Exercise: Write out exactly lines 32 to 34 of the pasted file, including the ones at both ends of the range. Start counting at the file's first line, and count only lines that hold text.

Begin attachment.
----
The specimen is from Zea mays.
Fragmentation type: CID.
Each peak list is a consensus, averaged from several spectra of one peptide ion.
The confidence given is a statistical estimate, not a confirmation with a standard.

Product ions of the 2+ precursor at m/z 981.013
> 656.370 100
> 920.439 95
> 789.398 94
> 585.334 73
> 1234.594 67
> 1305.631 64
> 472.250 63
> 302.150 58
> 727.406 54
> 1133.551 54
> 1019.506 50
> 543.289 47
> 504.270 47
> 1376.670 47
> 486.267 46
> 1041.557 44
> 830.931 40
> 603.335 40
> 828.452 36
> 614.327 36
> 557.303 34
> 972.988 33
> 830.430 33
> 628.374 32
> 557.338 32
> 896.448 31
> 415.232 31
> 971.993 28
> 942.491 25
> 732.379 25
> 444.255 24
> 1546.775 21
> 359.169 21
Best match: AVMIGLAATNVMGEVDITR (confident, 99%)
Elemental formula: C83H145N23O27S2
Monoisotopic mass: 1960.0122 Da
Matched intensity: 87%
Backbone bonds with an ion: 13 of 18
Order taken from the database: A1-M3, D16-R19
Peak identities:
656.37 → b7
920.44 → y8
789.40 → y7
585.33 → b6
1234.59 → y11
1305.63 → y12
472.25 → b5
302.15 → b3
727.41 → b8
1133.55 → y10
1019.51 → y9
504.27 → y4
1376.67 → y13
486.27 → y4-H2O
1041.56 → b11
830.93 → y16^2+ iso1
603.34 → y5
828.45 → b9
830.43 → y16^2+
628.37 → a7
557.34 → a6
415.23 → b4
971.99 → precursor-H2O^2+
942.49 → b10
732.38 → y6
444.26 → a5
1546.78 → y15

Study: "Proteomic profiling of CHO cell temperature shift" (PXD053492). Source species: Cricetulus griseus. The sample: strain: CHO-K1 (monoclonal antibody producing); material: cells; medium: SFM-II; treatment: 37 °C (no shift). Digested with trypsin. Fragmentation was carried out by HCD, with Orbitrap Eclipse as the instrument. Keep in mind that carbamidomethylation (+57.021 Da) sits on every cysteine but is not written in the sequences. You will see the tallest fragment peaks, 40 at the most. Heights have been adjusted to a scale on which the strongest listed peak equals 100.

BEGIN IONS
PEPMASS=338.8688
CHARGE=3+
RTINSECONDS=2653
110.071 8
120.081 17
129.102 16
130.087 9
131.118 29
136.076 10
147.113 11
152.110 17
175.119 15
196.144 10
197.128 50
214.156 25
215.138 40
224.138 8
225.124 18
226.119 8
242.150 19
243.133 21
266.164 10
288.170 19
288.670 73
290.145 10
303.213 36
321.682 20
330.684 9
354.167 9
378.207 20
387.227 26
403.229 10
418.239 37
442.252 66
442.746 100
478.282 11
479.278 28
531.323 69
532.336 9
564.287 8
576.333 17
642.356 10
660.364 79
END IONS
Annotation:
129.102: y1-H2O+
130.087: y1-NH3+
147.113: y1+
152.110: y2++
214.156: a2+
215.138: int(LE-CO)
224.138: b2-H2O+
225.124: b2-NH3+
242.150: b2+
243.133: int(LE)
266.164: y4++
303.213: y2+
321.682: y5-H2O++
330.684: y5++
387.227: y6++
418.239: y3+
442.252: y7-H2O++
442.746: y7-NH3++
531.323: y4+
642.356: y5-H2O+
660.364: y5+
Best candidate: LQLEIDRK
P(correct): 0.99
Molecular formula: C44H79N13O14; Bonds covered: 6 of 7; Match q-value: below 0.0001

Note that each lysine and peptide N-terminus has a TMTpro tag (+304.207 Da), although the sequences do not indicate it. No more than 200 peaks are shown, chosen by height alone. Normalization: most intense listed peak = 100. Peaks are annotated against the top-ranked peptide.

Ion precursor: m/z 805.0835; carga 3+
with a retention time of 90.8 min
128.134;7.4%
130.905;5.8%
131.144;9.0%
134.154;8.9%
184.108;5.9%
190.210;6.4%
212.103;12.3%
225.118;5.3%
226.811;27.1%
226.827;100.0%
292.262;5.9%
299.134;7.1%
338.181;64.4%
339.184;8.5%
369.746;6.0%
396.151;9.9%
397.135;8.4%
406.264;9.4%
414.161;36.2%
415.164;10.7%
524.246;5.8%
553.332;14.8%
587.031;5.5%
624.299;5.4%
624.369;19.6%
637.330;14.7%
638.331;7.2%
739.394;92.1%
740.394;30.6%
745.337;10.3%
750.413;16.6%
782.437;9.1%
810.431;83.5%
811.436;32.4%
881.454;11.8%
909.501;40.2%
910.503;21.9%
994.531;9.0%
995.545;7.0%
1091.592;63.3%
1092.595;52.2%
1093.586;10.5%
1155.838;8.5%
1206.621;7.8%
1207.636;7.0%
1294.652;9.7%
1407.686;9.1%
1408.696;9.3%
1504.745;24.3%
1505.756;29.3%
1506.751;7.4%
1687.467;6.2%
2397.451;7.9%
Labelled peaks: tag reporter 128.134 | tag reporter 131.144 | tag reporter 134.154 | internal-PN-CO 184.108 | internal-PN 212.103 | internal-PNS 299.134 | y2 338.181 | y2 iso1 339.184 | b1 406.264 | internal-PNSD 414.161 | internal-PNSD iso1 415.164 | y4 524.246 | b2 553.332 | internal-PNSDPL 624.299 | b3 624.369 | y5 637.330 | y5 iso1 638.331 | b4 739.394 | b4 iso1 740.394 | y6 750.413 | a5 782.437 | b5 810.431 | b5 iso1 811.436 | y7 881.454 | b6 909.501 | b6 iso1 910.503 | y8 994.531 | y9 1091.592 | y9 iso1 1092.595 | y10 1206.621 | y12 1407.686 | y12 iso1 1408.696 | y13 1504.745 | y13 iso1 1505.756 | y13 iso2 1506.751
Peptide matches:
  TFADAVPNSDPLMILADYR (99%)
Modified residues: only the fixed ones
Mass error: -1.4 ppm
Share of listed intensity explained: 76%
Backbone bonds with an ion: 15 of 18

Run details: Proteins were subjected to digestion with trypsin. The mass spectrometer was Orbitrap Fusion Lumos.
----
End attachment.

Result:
> 415.232 31
> 971.993 28
> 942.491 25